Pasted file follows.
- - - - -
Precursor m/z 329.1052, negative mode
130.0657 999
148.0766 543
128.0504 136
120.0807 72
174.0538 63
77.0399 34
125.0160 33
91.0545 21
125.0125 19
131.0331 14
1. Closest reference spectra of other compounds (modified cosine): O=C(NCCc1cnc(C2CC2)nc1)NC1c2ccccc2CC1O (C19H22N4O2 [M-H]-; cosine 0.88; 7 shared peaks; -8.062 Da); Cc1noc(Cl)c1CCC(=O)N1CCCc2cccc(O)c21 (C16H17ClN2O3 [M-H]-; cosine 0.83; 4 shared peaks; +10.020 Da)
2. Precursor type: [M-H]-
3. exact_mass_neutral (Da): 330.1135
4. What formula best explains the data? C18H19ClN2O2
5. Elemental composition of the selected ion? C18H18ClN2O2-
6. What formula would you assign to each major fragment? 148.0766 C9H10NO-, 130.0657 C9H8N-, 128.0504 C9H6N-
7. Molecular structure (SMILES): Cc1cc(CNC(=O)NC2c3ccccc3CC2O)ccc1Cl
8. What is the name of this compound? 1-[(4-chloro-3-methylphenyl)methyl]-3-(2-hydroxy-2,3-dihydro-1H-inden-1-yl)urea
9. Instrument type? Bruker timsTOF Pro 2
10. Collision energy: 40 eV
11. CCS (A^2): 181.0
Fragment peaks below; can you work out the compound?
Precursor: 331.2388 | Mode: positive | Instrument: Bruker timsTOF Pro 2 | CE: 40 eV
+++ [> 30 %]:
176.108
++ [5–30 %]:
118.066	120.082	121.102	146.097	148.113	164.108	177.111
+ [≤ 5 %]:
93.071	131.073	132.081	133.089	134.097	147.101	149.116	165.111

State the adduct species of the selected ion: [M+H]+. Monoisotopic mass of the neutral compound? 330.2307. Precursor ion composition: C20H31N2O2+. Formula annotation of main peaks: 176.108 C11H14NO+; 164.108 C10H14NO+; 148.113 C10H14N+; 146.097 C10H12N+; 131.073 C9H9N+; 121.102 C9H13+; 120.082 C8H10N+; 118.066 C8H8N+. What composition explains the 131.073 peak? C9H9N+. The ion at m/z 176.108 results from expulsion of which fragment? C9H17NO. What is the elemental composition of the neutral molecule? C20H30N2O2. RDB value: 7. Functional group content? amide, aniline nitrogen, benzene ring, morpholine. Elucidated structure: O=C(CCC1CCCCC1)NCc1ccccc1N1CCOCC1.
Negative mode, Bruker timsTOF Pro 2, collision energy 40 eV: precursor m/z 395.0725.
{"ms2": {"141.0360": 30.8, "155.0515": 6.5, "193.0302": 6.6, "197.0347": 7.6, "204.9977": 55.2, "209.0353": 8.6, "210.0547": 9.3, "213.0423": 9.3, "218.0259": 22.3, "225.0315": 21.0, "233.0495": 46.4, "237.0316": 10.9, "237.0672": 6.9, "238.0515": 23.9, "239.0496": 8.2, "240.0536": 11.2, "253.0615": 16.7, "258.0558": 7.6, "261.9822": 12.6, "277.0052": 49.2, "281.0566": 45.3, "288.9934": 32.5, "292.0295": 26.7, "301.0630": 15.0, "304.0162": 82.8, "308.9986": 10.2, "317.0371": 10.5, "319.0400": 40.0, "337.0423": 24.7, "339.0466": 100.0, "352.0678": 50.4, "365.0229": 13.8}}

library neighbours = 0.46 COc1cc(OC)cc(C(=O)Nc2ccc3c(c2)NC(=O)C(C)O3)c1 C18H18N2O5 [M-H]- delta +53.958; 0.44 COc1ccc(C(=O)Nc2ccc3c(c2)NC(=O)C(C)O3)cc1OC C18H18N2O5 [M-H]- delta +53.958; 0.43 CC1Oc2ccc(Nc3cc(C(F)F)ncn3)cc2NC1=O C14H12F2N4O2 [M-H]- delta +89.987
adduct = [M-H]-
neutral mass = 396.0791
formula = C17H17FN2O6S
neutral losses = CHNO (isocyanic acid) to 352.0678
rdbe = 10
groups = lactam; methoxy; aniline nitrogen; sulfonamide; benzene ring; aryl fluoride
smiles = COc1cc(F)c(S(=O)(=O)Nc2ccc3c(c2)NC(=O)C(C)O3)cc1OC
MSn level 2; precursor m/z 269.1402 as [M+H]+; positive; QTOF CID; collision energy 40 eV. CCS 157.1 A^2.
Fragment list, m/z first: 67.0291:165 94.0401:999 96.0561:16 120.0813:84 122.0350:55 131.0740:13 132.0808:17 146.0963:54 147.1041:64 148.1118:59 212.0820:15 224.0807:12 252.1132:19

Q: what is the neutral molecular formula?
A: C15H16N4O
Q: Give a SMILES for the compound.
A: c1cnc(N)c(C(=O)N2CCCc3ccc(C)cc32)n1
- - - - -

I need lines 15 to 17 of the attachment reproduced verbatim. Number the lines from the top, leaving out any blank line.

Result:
4. What formula best explains the data? C18H19ClN2O2
5. Elemental composition of the selected ion? C18H18ClN2O2-
6. What formula would you assign to each major fragment? 148.0766 C9H10NO-, 130.0657 C9H8N-, 128.0504 C9H6N-